by Josh Ford | 24News
A city council ordered a “religious phrase” to be removed from all police vehicles, claiming it violated the separation of church and state. However, when the citizens got wind of the new mandate, the council members quickly found out why this was a big mistake.
In Haven, Kansas, the citizens take pride in “God, family, and country.” Being a small town in middle America, their police department also reflects those sentiments. That’s why when one Haven officer suggested adding a decal with “In God We Trust” on their law enforcement vehicles, Police Chief Stephen Schaffer thought it was a great idea.
“An officer came to me and say, ‘hey, you know, I think it’d be a good idea,’” Chief Schaffer recalled, recounting how the idea of adding the decals came to be. “So, I was like, ‘why not?’ We did it. It’s on our money. It’s our national motto. So I didn’t figure it would be a problem.” Little did Chief Schaffer know that one city councilwoman would take offense, and she quickly decided those decals had to go.
During a city council meeting, Councilmember Sandra Williams voiced concerns to Police Chief Stephen Schaffer regarding the “In God We Trust” decals and the quoting of scripture on the Haven Police Department Facebook page. She said the council did not believe Facebook was the correct forum to be discussing God, referring to Chief Schaffer’s social media post
After a brief exchange, the police chief asked if those were directives from the council, and Mayor Adam Wright said it was. Councilwoman Williams moved to eliminate the quoting of scripture on Facebook, as well as the decals. Councilwoman Kylie Rush seconded, and the motion passed unanimously. “I was a little defensive, but in the end, we’re going to do whatever the council tells us to do,” Chief Schaffer said.
However, citizens of Haven and the surrounding Reno County were outraged when they found out about the city council’s directive to remove the decals and eliminate any Bible quotes from the police department’s Facebook page. According to reports, “Haven Mayor Adam Wright said he received more than 100 emails after the first vote, with all but two in support of the decals. Wright clarified that the decals were purchased by an officer, not with city funds.”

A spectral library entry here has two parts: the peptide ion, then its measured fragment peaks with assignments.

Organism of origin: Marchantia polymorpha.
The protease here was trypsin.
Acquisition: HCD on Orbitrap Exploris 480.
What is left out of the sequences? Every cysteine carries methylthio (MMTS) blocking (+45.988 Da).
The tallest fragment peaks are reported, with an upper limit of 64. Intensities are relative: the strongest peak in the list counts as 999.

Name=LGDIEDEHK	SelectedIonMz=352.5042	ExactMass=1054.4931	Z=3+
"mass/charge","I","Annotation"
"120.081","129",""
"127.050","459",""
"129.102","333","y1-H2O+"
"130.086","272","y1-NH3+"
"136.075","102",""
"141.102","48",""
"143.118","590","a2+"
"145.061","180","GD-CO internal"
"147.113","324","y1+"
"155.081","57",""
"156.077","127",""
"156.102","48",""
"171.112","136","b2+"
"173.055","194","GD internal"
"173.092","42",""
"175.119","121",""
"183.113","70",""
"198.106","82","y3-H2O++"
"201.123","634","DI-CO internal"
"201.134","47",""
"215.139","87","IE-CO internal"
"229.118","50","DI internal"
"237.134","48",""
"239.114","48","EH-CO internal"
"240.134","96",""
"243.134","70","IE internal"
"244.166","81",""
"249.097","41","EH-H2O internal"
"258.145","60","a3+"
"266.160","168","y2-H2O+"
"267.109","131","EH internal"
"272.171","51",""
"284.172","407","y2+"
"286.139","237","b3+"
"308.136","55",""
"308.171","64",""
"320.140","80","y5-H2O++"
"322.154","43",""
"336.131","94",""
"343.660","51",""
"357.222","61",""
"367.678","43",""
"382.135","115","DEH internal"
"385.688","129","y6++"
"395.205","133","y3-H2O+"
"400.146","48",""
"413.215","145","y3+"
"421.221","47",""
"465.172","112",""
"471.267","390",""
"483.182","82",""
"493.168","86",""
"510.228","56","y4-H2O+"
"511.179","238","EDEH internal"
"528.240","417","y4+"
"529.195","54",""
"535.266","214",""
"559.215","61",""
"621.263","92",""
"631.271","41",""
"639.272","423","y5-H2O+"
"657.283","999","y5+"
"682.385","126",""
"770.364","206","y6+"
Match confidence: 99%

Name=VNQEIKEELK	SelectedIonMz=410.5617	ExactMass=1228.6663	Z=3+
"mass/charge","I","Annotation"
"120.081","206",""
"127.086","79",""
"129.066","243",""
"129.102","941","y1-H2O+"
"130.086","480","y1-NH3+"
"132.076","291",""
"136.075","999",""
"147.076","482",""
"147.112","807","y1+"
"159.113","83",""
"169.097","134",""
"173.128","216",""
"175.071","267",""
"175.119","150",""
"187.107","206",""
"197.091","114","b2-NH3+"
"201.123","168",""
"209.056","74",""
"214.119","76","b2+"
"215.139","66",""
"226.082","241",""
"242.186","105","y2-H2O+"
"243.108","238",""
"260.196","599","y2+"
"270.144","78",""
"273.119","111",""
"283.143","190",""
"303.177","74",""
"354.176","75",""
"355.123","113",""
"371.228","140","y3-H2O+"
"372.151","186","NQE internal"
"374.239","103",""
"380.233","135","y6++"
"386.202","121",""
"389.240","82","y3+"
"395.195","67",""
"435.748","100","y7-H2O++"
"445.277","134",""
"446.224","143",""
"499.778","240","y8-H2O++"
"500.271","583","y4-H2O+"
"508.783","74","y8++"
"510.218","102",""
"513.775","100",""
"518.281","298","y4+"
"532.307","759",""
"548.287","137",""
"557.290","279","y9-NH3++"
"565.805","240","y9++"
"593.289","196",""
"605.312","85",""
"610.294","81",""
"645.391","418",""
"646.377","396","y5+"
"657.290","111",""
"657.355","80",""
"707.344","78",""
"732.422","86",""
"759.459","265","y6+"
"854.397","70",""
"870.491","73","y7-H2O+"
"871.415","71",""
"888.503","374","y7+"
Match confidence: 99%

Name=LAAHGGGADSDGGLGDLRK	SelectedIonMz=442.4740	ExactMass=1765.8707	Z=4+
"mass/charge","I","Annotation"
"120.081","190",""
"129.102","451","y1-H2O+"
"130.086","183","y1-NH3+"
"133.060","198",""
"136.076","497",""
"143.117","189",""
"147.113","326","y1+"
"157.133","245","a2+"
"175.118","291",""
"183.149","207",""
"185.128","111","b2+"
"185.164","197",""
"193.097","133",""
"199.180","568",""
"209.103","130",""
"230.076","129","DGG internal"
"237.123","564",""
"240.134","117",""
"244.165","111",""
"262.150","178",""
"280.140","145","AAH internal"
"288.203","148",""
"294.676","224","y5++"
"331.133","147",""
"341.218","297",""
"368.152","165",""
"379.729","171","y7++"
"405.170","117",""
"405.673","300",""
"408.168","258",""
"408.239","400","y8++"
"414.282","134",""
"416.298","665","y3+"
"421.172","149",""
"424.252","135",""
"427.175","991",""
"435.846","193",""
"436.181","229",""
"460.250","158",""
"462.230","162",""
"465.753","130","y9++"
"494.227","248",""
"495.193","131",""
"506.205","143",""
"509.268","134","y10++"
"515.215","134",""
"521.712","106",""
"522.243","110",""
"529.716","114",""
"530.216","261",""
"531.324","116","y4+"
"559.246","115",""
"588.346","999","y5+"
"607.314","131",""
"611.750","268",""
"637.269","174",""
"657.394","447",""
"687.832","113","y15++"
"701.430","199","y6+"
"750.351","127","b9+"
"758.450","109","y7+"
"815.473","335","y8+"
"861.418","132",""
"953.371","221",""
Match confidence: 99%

The town’s decision sparked a national outcry, especially on Police 1, a website that covers the law enforcement community. Some of the most popular remarks included, “I wonder if those same councilors would forgo all their earnings because the currency they receive their paychecks in has the same motto on it?” Another wrote, “I think that this is absolutely ridiculous and should not be allowed to be voted on. Part of the First Amendment, if people would take the time to actually educate themselves on it, was created to prevent the government from getting involved in religion, not to keep religion out of government.”
As word of the decal situation spread, the next city council meeting was packed with concerned citizens and news reporters. Throughout the meeting, the crowd cheered and booed during various conversations. According to the Hutchinson News, Haven resident Mary Andreson stood to address the council and began with the history of the “In God We Trust” motto and how in 1956, Dwight D. Eisenhower declared the statement the national motto.
“It simply says God, and you can choose as a free American to make that God whichever God you choose it. The same model has been upheld continuously by circuit courts in their rulings,” Andreson said as the crowd cheered. Six other residents followed Andreson, and all but one strongly urged that the decals be re-instated at once.
After 45 minutes of public comment, Mayor Wright asked the council for a new vote on the decal subject. “I’d like to see a motion on the table to have that put back on because the community has spoken,” Wright said. “Do I have a motion to re-establish ‘In God We Trust’ on the back of the patrol vehicles?”
The vote was 3-2 in favor of re-instating the “In God We Trust” decals with the two dissenting votes coming from the same councilwoman, Sandra Williams, who initiated the removal, and another councilwoman, Kylie Rush, who had seconded Williams’s proposal for the removal at the prior meeting. But, in the end, it was the public outcry that mattered. “We have five churches in our community,” Haven resident Ryan Warden said. “I think they should have probably slowed down and done a little more research about what the people actually wanted and not what they felt was right.”